For further details on the discussed proposal, additional information can be found on the SEC website.

Meet the Panelists

Barbara Comstock
Executive Director, American Consumer & Investor Institute

Elected in 2014, Barbara made history as the first woman to hold Virginia’s Tenth Congressional District seat, earning accolades as one of the “Top Ten Most Effective Lawmakers.” A prominent figure in technology, she chaired the House Science, Space and Technology Subcommittee on Research and Technology and has a history of leadership and advocacy for women’s programs.

Scott Eckel
Managing Director, Legislative & Regulatory Affairs, Charles Schwab

With over two decades of policy experience in Washington, D.C., since 2012 Scott has spearheaded Charles Schwab’s engagement with policymakers on Capitol Hill and at a variety of regulatory agencies. Formerly Senior Policy Advisor to Rep. Scott Garnett, he played an active role in the Dodd-Frank Act deliberations and has a diverse background including work for U.S. Senator John Sununu and leading the Washington office of the New England Council, a regional business organization based in Boston.

Peter Munoz
Head of Transaction Monitoring, Anti-Money Laundering Division, Capital One

As head of Transaction Monitoring at Capital One’s Anti-Money Laundering Division, Peter Munoz oversees teams constructing predictive models for detecting suspicious activity. Previously serving as Deputy Chief of Analysis at the U.S. Treasury Department’s financial crime agency and as a Senior Analyst for sanctions and illicit finance at the Central Intelligence Agency, Peter led international projects including terrorist financing and cyber-enabled fraud.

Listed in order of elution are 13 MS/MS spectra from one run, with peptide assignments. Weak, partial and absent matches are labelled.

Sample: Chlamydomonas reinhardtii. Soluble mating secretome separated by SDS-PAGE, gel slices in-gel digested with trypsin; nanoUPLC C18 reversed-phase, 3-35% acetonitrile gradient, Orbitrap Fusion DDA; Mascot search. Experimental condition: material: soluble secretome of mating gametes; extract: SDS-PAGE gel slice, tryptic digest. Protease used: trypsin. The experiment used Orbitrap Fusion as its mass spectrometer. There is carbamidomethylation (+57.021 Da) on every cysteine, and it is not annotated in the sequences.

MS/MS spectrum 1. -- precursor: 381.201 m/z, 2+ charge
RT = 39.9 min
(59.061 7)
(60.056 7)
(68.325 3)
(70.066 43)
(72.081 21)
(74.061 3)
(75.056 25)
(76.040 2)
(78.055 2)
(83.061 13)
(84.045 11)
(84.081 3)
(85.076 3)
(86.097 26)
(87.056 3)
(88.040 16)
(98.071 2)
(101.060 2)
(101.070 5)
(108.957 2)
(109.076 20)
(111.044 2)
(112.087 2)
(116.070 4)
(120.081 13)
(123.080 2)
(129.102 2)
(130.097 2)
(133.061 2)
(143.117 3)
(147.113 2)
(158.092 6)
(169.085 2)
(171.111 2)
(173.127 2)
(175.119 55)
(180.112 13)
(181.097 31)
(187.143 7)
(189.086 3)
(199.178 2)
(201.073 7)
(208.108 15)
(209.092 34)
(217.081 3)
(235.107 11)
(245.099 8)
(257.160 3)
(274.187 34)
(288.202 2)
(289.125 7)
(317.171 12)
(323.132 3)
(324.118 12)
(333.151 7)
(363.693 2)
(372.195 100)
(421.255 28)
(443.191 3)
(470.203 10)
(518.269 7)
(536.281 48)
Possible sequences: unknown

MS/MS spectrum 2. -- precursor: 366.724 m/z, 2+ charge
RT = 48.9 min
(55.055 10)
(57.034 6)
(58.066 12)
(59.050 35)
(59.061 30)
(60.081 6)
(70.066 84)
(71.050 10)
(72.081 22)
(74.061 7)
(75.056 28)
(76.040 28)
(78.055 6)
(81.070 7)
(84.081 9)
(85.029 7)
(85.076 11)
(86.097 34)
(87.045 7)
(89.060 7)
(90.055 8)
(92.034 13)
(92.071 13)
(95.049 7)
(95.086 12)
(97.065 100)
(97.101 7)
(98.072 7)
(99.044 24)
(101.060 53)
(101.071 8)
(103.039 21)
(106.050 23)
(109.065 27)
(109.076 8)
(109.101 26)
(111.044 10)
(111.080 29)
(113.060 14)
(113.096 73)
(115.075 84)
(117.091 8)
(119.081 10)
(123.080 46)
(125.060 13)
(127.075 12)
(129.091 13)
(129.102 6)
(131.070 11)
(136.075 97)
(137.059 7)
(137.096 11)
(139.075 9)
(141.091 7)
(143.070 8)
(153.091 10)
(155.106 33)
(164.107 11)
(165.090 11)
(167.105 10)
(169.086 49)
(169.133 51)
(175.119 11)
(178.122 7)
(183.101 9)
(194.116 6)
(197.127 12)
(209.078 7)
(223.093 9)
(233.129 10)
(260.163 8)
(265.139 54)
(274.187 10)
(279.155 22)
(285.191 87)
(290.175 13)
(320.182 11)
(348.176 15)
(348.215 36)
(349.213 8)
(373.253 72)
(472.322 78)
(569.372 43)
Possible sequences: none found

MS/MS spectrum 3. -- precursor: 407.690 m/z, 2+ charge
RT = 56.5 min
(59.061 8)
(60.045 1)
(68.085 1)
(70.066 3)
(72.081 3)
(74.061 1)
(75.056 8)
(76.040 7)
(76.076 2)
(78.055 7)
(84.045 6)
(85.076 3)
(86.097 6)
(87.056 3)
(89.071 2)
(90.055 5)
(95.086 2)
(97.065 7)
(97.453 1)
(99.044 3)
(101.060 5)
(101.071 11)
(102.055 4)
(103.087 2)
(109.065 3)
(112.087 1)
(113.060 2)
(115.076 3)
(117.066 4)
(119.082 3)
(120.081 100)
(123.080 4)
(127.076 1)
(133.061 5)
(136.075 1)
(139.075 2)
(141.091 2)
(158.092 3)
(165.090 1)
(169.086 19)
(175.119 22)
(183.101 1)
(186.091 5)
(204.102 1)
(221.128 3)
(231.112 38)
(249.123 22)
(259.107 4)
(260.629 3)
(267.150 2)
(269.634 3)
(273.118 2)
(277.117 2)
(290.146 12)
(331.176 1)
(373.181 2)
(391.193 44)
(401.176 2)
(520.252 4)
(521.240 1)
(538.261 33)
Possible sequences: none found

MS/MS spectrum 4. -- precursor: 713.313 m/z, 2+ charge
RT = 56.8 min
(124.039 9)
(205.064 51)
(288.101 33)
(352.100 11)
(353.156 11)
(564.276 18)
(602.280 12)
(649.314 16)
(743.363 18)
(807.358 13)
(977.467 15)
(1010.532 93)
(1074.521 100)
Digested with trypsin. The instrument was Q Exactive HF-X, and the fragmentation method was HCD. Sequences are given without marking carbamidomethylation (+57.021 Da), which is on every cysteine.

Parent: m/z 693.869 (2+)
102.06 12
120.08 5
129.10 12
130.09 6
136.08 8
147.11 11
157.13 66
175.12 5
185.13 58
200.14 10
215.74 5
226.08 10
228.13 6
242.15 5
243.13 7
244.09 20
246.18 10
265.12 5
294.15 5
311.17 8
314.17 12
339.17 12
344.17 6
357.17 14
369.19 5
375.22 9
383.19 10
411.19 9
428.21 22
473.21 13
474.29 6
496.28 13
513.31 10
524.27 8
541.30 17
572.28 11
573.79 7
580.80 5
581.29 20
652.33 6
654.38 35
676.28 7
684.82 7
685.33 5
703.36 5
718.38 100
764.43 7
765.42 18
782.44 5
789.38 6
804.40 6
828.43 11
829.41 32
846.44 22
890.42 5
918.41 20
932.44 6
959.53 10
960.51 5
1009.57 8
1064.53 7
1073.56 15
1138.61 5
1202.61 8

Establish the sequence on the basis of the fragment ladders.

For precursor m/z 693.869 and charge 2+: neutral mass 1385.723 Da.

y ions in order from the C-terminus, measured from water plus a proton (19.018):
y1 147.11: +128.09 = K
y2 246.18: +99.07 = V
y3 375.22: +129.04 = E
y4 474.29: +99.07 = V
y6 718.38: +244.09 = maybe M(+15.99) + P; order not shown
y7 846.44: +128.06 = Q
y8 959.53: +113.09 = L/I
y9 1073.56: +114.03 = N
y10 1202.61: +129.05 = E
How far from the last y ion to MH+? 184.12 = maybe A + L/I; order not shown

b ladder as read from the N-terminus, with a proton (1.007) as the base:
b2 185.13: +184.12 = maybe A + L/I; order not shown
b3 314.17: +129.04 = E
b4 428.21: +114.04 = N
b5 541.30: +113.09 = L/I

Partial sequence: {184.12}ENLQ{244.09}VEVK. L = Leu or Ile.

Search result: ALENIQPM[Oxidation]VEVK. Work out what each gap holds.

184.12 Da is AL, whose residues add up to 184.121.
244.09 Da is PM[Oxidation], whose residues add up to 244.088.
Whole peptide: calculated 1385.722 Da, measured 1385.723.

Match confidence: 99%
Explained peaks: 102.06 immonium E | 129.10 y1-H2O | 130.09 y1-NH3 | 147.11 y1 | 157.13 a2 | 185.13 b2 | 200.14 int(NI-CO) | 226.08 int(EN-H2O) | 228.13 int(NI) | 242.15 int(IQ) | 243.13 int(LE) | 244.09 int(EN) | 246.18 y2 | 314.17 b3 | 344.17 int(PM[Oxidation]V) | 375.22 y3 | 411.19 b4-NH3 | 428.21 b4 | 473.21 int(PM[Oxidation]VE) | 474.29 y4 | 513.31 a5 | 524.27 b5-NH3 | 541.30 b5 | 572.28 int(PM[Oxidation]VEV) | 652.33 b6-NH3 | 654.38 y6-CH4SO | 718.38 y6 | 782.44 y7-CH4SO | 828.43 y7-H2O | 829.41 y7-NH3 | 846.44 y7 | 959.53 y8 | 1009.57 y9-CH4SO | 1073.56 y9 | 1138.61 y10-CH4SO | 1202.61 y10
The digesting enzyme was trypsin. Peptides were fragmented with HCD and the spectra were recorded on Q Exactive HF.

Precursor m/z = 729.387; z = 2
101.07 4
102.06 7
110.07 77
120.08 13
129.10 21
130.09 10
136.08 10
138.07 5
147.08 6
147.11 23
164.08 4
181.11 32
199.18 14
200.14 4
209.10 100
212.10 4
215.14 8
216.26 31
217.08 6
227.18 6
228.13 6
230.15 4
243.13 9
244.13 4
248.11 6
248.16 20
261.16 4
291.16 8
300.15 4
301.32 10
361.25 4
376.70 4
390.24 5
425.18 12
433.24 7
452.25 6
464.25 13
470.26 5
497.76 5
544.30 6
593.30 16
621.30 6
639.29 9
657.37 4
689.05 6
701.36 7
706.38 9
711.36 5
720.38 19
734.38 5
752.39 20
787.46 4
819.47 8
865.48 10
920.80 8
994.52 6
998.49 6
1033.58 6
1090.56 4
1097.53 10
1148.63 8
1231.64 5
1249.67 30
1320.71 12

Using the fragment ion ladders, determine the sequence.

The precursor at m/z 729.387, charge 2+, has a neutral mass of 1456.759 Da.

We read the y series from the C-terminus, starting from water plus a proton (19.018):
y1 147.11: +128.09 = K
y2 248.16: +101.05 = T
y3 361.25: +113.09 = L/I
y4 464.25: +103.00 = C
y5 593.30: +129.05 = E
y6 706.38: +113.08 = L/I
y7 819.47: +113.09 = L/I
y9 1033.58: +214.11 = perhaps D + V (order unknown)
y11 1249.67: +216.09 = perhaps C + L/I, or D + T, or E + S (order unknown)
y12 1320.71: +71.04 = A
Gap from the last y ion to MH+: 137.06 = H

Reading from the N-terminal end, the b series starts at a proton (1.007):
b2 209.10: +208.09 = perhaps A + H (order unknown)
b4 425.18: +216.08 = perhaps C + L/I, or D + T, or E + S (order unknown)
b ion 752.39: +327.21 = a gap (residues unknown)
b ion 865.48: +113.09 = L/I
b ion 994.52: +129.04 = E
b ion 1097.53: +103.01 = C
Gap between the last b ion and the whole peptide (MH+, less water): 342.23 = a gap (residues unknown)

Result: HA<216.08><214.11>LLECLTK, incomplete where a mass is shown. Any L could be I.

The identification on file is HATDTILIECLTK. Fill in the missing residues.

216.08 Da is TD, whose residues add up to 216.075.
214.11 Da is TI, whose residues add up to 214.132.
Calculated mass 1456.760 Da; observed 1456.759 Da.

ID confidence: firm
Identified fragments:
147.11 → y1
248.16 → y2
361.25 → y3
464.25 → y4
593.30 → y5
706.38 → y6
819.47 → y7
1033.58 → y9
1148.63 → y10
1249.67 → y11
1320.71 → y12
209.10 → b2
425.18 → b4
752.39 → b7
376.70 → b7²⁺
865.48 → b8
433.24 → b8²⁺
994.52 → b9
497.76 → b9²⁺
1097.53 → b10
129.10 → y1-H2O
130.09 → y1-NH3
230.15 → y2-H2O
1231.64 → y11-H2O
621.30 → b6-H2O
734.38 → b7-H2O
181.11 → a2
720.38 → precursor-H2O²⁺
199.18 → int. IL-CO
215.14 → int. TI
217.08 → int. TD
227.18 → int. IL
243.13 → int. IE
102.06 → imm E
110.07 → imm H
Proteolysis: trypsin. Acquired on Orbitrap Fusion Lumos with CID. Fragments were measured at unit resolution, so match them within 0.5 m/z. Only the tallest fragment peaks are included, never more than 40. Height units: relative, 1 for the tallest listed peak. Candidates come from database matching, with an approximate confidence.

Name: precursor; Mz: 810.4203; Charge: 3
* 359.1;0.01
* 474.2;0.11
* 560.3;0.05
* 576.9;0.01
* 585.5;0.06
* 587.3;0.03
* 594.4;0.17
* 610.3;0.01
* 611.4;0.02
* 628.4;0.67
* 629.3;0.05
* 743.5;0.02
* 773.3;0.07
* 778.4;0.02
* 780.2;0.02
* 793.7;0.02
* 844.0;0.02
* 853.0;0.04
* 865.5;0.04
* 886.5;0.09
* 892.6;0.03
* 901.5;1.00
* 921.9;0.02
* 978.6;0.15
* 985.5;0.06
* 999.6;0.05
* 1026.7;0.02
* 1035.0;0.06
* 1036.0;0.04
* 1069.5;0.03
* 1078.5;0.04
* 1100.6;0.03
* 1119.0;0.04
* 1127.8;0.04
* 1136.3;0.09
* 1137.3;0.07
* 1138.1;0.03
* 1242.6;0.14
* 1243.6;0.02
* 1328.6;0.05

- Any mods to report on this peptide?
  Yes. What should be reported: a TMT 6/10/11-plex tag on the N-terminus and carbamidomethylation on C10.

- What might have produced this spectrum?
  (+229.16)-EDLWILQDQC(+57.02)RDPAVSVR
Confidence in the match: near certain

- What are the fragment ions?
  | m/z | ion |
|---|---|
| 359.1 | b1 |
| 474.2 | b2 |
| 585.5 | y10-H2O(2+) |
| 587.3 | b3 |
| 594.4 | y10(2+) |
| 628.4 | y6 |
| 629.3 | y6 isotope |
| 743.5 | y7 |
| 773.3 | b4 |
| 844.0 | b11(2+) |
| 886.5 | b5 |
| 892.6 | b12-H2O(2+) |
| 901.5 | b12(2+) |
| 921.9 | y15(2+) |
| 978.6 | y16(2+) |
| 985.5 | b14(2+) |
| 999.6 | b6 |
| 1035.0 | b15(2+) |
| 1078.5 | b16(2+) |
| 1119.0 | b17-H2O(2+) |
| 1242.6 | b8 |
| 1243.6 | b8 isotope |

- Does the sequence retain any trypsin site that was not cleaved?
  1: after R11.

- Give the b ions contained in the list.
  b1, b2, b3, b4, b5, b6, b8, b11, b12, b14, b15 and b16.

Brett Redfearn
Founder & CEO, Panorama Financial Markets Advisory (PFMA)

As the founder of PFMA, Brett guides innovators through strategic, regulatory and operational challenges in digital assets and traditional securities. With a distinguished career including 14 years at J.P. Morgan where he was most recently Global Head of Market Structure for the Corporate and Investment Bank and Director of the SEC’s Division of Trading and Markets, he brings expertise to advising companies in the fintech, stock exchange and asset management sectors.

Jeremy Sheridan
Managing Director, FTI Consulting

A seasoned professional in digital currencies, financial crime investigations, blockchain and smart contracts, Jeremy is the Managing Director for FTI Consulting’s Blockchain and Digital Assets service. Formerly the Assistant Director in the U.S. Secret Service Office of Investigations, Jeremy led their global investigative mission and later assumed the role of Vice President of Regulatory Affairs at crypto custody firm, Prime Trust, before joining FTI Consulting.